Ancient Monuments

History on the Ground

This site is entirely user-supported. See how you can help.

Chapel, Maplescombe

A Scheduled Monument in West Kingsdown, Kent

We don't have any photos of this monument yet. Why don't you be the first to send us one?

Upload Photo »

Approximate Location Map
Large Map »

If Google Street View is available, the image is from the best available vantage point looking, if possible, towards the location of the monument. Where it is not available, the satellite view is shown instead.


Latitude: 51.3514 / 51°21'4"N

Longitude: 0.2419 / 0°14'30"E

OS Eastings: 556211.593426

OS Northings: 163751.05623

OS Grid: TQ562637

Mapcode National: GBR VP.RN4

Mapcode Global: VHHPF.49QD

Entry Name: Chapel, Maplescombe

Scheduled Date: 12 December 1979

Source: Historic England

Source ID: 1005134

English Heritage Legacy ID: KE 362

County: Kent

Civil Parish: West Kingsdown

Built-Up Area: West Kingsdown

Traditional County: Kent

Lieutenancy Area (Ceremonial County): Kent

Church of England Parish: Kingsdown St Edmund King and Martyr

Church of England Diocese: Rochester


Maplescombe Chapel, 164m SSW of Maplebank Farmhouse.

Source: Historic England


This record was the subject of a minor enhancement on 30 July 2014. The record has been generated from an "old county number" (OCN) scheduling record. These are monuments that were not reviewed under the Monuments Protection Programme and are some of our oldest designation records.

The monument includes a medieval parish church, known as Maplescombe Chapel, surviving as upstanding and buried remains. It is situated on an east-facing slope near the bottom of a steep-sided valley at West Kingsdown on the North Downs.

The church has a rectangular nave and an apsidal east end. The walls are built of rough undressed flints, are about 1m thick and stand to approximately 3m high at the west end. Elsewhere they survive as low foundations. There are traces of a doorway at the west end of the north wall. Inhumation burials were found in the vicinity of the church in 1913 and 1978 and are likely to be associated with an attached burial ground.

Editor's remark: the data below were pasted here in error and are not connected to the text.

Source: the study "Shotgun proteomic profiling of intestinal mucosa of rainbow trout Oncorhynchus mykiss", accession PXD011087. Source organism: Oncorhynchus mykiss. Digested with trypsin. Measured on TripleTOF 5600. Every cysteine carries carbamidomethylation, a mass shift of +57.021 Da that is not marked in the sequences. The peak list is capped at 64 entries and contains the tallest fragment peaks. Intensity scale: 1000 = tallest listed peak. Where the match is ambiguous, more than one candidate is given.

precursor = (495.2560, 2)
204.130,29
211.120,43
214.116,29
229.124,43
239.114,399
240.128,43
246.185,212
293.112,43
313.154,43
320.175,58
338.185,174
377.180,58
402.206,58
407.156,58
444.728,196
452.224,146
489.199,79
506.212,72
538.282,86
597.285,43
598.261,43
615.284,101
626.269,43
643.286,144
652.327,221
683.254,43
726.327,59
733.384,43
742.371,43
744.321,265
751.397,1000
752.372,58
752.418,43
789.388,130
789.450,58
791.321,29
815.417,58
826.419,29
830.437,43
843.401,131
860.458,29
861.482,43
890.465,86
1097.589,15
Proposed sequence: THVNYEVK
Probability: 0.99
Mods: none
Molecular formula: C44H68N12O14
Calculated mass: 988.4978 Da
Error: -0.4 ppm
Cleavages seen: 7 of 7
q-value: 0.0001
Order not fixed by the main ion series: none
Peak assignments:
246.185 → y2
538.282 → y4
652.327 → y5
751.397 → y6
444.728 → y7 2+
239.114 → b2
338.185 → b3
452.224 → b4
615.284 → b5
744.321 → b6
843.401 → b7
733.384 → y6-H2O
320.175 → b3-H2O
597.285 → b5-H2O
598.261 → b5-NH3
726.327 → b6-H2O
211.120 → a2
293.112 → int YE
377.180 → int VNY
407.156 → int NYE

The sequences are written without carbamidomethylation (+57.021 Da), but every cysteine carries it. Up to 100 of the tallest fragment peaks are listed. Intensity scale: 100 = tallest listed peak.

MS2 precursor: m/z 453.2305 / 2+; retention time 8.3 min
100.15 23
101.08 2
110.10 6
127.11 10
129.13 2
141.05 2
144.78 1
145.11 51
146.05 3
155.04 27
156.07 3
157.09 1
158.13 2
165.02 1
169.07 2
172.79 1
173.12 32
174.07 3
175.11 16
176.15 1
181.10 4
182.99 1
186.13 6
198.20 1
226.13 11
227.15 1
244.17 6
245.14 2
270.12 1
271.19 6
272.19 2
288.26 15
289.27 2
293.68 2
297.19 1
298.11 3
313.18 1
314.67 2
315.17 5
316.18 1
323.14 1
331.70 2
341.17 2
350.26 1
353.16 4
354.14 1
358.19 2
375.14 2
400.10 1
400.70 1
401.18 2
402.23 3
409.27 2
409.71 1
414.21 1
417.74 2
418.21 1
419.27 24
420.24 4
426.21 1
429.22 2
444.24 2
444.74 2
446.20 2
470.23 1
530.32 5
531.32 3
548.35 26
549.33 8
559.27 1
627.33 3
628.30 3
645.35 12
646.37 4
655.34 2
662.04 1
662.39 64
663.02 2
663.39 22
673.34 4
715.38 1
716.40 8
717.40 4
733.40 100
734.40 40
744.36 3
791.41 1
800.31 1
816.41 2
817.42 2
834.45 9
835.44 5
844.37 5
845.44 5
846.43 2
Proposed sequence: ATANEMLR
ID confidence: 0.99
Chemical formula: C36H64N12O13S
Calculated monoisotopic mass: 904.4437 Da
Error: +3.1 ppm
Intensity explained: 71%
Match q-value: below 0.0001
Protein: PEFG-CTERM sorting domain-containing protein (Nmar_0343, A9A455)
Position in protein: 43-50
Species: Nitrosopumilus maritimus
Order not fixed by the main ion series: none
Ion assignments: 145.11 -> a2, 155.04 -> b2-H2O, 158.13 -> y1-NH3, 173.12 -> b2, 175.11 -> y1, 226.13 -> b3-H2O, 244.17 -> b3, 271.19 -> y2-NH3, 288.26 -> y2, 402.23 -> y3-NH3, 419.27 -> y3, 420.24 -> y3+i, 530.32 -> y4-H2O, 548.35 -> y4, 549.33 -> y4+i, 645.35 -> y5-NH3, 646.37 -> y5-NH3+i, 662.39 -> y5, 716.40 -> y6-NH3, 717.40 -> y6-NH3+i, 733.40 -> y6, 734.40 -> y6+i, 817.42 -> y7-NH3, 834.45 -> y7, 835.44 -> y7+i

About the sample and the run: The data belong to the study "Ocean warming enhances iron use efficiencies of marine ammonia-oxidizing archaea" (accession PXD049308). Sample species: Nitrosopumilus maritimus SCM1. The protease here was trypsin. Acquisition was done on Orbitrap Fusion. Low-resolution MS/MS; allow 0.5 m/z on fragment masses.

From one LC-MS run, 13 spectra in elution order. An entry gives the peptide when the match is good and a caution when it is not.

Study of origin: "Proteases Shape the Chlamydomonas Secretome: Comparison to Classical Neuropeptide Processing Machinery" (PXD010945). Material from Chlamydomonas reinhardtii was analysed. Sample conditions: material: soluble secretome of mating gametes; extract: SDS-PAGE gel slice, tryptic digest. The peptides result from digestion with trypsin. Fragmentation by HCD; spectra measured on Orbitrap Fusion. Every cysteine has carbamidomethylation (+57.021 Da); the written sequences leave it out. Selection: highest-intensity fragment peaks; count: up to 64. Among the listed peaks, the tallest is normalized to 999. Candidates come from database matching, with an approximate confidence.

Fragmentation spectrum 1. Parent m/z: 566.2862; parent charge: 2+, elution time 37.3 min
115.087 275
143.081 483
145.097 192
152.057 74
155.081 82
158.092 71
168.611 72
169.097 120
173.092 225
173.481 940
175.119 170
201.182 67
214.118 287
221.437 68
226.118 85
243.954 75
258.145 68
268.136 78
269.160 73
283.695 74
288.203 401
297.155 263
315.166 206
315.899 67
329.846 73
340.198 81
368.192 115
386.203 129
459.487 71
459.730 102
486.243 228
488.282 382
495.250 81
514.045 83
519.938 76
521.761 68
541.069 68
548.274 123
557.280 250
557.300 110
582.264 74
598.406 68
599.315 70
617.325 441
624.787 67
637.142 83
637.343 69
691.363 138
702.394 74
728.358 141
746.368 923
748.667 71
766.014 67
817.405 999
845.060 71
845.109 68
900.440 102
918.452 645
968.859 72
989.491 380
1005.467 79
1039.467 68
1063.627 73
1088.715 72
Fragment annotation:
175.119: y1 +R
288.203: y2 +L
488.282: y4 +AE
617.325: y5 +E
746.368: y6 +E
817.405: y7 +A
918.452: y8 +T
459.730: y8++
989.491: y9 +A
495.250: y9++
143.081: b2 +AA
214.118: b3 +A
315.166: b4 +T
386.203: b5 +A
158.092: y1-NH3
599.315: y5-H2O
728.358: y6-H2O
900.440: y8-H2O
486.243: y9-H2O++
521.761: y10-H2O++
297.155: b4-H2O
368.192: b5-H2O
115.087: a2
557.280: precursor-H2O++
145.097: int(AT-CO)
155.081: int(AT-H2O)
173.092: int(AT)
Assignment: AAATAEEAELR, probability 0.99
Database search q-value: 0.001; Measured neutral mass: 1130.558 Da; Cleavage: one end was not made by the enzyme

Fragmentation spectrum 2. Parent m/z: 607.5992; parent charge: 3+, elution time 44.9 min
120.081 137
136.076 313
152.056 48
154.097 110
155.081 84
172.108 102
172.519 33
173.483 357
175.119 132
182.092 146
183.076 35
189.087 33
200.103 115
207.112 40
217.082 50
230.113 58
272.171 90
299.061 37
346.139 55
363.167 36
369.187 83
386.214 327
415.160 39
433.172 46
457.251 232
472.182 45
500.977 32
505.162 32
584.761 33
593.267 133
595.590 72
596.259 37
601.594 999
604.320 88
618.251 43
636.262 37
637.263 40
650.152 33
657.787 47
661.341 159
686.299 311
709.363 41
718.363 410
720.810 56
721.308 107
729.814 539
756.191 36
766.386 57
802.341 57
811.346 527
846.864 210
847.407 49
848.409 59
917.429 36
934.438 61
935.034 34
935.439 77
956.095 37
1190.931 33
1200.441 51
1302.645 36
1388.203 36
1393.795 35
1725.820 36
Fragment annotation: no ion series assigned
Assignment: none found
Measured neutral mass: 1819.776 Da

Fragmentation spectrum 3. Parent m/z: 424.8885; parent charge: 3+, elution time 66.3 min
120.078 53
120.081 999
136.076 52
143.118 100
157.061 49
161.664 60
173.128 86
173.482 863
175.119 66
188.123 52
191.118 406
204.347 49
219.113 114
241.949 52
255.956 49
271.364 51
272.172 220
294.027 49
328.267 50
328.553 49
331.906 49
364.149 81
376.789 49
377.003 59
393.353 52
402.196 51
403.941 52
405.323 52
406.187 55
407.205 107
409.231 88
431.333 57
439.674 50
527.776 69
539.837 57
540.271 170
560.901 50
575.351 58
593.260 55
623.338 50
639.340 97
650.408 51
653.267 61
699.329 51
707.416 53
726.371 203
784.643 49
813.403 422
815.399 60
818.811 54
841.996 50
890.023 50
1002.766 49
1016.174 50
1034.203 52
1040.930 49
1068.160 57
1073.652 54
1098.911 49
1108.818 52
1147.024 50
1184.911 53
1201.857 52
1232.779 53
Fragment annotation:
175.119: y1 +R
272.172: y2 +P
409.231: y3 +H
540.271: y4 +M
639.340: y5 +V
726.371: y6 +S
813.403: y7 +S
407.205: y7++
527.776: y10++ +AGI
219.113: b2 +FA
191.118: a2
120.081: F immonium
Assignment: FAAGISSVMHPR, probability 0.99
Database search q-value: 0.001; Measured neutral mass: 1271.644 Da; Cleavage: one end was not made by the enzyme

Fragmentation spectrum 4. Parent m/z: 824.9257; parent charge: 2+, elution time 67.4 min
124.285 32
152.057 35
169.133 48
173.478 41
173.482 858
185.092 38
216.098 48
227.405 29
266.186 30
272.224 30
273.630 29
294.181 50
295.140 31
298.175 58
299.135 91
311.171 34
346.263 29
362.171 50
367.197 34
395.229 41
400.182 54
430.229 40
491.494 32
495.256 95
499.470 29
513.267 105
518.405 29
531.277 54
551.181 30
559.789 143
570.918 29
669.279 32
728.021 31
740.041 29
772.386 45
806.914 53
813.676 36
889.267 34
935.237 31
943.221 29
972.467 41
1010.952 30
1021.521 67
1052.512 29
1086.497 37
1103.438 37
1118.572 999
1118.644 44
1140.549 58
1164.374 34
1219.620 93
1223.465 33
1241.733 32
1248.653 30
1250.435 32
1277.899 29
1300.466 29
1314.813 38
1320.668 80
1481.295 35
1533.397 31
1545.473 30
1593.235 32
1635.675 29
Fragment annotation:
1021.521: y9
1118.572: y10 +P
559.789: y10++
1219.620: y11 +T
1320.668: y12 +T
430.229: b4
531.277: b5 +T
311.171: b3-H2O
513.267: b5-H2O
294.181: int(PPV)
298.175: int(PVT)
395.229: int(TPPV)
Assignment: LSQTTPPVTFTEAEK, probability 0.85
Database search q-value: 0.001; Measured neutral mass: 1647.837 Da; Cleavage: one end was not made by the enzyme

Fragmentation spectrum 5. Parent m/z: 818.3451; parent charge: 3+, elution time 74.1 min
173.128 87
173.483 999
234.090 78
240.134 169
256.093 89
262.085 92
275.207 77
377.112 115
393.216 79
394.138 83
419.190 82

Maplescombe Chapel is thought to have been built in about the 11th century. The dedication of the church is not known. It served as the parish church of Maplescombe, perhaps until the parish was united with Kingsdown in 1638. The church was ruinous by 1768. According to Edward Hasted’s ‘History and Topographical Survey of the County of Kent’ of 1797 it originally had round-headed window openings. The church is recorded, together with the site of an attached cemetery, on OS Maps (1:2500) of 1885, 1896, 1909 and 1939.

The standing remains are Grade II listed.

Source: Historic England

Reasons for Scheduling

A parish church is a building, usually of roughly rectangular outline and containing a range of furnishings and fittings appropriate to its use for Christian worship by a secular community, whose members gather in it on Sundays and on the occasion of religious festivals. Children are initiated into the Christian religion at the church's font and the dead are buried in its churchyard. Parish churches were designed for congregational worship and are generally divided into two main parts: the nave, which provides accommodation for the laity, and the chancel, which is the main domain of the priest and contains the principal altar. Either or both parts are sometimes provided with aisles, giving additional accommodation or spaces for additional altars. Most parish churches also possess towers, generally at the west end, but central towers at the crossing of nave and chancel are not uncommon and some churches have a free-standing or irregularly sited tower. Many parish churches also possess transepts at the crossing of chancel and nave, and south or north porches are also common. The main periods of parish church foundation were in the 10th to 11th and 19th centuries. Most medieval churches were rebuilt and modified on a number of occasions and hence the visible fabric of the church will be of several different dates, with in some cases little fabric of the first church being still easily visible.

Maplescombe Chapel survives relatively well with upstanding medieval walls and footings, which allow the original ground plan to be traced. The chapel has not been excavated and retains potential for archaeological investigation. The site will contain archaeological information and environmental evidence relating to the construction, use and history of the church, and the landscape in which it was constructed.

Source: Historic England


'Parishes: Kingsdown', The History and Topographical Survey of the County of Kent, Vol 2 (1797), 475-493, accessed from Chapel

Source: Historic England

Other nearby scheduled monuments is an independent online resource and is not associated with any government department. All government data published here is used under licence. Please do not contact for any queries related to any individual ancient or schedued monument, planning permission related to scheduled monuments or the scheduling process itself. is a Good Stuff website.